Rail route of the month: a steam-hauled climb through Germany’s Harz mountains
This year marks the 125th anniversary of the opening of the railway to the Brocken, the highest summit in Germany’s Harz Mountains at 1,142 metres. The Brocken line is part of a wider network of narrow-gauge railways – mainly hauled by steam trains – in the eastern half of the Harz region, which is a wonderful place to explore by rail.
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Direct steam trains run to the Brocken from Wernigerode several times daily, taking about 1hr 40mins. But there’s an alternative: a once-daily year-round service leaving Nordhausen mid-morning and taking just over three hours to reach the summit. The northern route from Wernigerode and that from Nordhausen, well away to the south, converge at Drei Annen Hohne, a railway junction high in the Ziller valley on the eastern flank of the Brocken.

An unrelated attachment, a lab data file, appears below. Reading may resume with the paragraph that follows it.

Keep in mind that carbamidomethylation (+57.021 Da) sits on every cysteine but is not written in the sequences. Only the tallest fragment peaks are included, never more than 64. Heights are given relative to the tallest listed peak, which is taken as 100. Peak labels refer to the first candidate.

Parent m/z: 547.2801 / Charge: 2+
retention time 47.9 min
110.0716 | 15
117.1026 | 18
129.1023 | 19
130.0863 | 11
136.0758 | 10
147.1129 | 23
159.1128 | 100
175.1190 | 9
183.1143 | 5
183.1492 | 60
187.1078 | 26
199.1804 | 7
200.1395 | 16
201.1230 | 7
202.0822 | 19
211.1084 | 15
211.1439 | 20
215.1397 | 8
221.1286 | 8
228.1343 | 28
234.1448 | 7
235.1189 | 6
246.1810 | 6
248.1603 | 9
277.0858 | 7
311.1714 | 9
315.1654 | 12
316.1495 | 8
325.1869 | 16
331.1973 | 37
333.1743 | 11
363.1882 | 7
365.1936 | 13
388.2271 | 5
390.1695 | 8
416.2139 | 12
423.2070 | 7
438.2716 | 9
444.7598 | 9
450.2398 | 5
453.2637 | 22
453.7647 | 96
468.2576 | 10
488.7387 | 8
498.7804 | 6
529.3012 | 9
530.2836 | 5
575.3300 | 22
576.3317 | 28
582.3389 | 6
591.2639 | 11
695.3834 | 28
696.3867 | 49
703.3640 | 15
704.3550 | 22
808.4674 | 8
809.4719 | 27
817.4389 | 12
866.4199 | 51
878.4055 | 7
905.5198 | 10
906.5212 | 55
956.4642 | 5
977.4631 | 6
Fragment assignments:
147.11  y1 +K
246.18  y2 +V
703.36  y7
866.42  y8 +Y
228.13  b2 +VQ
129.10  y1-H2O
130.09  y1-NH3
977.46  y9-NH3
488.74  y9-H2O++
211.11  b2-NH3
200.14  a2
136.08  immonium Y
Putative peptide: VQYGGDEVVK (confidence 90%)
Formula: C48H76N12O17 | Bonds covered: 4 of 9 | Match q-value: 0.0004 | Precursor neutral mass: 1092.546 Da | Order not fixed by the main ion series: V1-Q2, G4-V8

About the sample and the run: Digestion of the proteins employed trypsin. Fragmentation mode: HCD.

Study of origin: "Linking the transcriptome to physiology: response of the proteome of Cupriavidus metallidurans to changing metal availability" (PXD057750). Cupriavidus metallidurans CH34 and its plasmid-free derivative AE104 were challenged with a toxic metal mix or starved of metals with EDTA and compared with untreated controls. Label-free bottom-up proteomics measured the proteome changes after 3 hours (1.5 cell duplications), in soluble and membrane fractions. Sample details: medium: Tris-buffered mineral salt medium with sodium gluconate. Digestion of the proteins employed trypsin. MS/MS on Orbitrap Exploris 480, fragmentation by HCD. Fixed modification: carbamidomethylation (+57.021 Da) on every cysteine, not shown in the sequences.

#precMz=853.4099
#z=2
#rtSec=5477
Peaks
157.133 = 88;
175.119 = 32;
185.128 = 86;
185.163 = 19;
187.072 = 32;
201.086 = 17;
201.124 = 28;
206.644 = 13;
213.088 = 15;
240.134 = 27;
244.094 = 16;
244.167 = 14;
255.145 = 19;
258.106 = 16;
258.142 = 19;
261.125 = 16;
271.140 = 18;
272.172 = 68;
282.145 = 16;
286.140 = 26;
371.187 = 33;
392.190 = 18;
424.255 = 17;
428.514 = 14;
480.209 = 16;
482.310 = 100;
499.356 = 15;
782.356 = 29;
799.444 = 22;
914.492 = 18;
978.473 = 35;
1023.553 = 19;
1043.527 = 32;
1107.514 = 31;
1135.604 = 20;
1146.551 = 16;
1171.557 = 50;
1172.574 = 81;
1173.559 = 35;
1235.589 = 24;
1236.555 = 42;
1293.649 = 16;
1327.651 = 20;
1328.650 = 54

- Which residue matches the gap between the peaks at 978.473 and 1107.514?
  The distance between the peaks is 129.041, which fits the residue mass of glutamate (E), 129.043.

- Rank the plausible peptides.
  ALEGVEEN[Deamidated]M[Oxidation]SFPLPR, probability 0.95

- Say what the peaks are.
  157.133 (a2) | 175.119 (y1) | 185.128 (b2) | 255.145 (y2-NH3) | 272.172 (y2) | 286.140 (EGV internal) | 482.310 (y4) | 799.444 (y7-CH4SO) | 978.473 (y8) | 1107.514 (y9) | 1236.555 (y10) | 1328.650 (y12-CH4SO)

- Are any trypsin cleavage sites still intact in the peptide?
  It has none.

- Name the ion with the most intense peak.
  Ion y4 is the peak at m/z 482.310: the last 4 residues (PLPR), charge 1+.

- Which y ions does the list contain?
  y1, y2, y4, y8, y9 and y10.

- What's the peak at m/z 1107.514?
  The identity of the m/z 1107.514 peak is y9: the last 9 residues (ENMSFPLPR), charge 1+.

Quite apart from the appeal of a longer journey for the same price, there is good reason for favouring the Nordhausen option: it includes a gorgeous 90-minute stretch from Ilfeld to Drei Annen Hohne through the finest scenery in the Harz mountains. In my opinion, this section of the route, following the Harzquerbahn (Trans-Harz Railway), is even better than the final steep climb to the summit of the Brocken.
On a bleak off-season day, there are few takers for the 10.33am from Nordhausen. There’s an anxious moment as departure time approaches when several engineers gather around the steam engine. Is there a problem? After much clanging of oily spanners, the train chugs out of Nordhausen and climbs up towards the forested hills. Beyond Ilfeld, the hillsides tilt ever more sharply and, in the still air, steam drifts down over the claret-and-cream carriages.
A cheerful ticket inspector asks if we need something strong for the journey. This is the infamous schnapps, which is a mainstay of the train to the Brocken. We pass on the offer, but the crew member reassures us that she’ll be back later if we change our minds.